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Oil at $100 imminent driven by record call trading with $90+ bets

Saudi is hesitant over pumping more oil fearing a new supply glut but more crude is being pulled from the market as US Sanctions on Iran materialize, which come into force on Nov. 4.

Oil producers might relish the opportunity that high oil prices bring in terms of budget and deficit relief.

But a perfect storm is building, and an oil price tsunami will slow economies as fuel inflation stiffens demand globally.

Read: Oil prices down but ready to leap, despite US pressures

Supply and demand

OPEC  decided against further production gains last weekend, although Saudi Arabia has indicated it would increase production in September and October.

“Saudi Arabia is also wary about creating a new supply glut, as the market will see a seasonal dip in demand in the winter,” says

“Riyadh is running the risk of a supply crunch in the fourth quarter, but Saudi officials fear the opposite problem if they increase production too much.”

Saudi had previously announced it has up to million bpd extra in reserve capacity and can produce up to 12.0-12.5 m million bpd.

Bloomberg reports that executives at the Asia Pacific Petroleum Conference in Singapore privately questioned Saudi Arabia’s ability to even go beyond 11 million bpd. “Near-term spare capacity is effectively maxed out,” Amrita Sen of consultant Energy Aspects Ltd. Said, as reported by

Read: Are we looking at a new oil world order with the US in control?

Where are oil prices going?

CEO of Total SA Patrick Pouyanne says $100 oil is possible but isn’t excited about it. “I’m not sure it’s a good news,” he told Bloomberg. “Even for the oil industry, because you know, when prices go too high, then you open the door to your competitors,” while demand will likely decline, he said, referring to US shale production.

Bloomberg also noted that the number of Brent options has surged to its highest ever, “driven by record call trading, including bets on $100.”

Hedge funds increased their bullish wagers on U.S. crude in the week to Sept. 25, data from the U.S. Commodity Futures Trading Commission (CFTC) showed on Friday, increasing futures and options positions in New York and London by 3,728 contracts to 346,566 during the period, CNBC reports.

“Oil traders Mercuria and Trafigura see global production losses of about 2 million barrels per day and 1.5 million bpd, respectively, mostly related to Iran sanctions,” said Bloomberg.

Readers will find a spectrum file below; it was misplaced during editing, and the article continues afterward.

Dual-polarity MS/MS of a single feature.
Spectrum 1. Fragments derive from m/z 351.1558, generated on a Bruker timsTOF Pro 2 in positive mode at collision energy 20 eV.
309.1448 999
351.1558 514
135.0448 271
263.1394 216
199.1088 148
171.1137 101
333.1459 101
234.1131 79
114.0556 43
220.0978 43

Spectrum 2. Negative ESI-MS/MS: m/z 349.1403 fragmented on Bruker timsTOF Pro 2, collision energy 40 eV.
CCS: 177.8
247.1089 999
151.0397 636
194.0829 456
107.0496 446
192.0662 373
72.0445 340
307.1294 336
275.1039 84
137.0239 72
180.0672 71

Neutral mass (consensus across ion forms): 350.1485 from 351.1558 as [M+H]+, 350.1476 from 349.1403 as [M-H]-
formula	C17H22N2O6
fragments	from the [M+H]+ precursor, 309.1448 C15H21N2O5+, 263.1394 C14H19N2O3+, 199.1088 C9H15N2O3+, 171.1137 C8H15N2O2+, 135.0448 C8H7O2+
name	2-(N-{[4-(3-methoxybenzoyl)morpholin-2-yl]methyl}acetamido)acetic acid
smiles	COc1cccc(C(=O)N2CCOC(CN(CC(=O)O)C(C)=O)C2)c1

According to CNBC, Brent crude oil prices rose to their highest since November 2014, with

Benchmark Brent crude oil futures rising to as much as $83.27 a barrel up 48 cents or 0.6% from their last close.

Read: Brace for an oil market price rally in November: Details here 

U.S. West Texas Intermediate (WTI) crude futures were up 32 cents, or 0.4%, at $73.57 a barrel.

ANZ bank said on Monday that “the market is eyeing oil prices at $100 per barrel”.

China’s Sinopec said it is halving loadings of Iranian crude oil this month.

Reuters reported that Investors have indicated that they see prices rising, loading up on options that give the holder the right to buy Brent crude at $90 a barrel by the end of October.

According to Stephen Innes, head of trading for Asia-Pacific at futures brokerage Oanda in Singapore, prices could “rocket higher with the flashy $100 per barrel price tag indeed a reasonable-sounding target” if investors doubted the Saudis ability to respond with enough extra output, he said.

Read: Why the modern-day oil and gas industry needs millennials to survive

Electricity in the air

Elon Musk has been sued by the U.S. Securities and Exchange Commission (SEC) for fraud related to Musk’s tweet about possibly taking Tesla private. said that a new battery could break lithium dependence.

“A new battery from NantEnergy, headed by the California billionaire Patrick Soon-Shiong, operates on only zinc and air, and may even cost less than lithium-ion batteries. The zinc battery could allow the energy storage industry to move beyond lithium, where production is concentrated in just a handful of countries and is expected to struggle to keep up with demand.”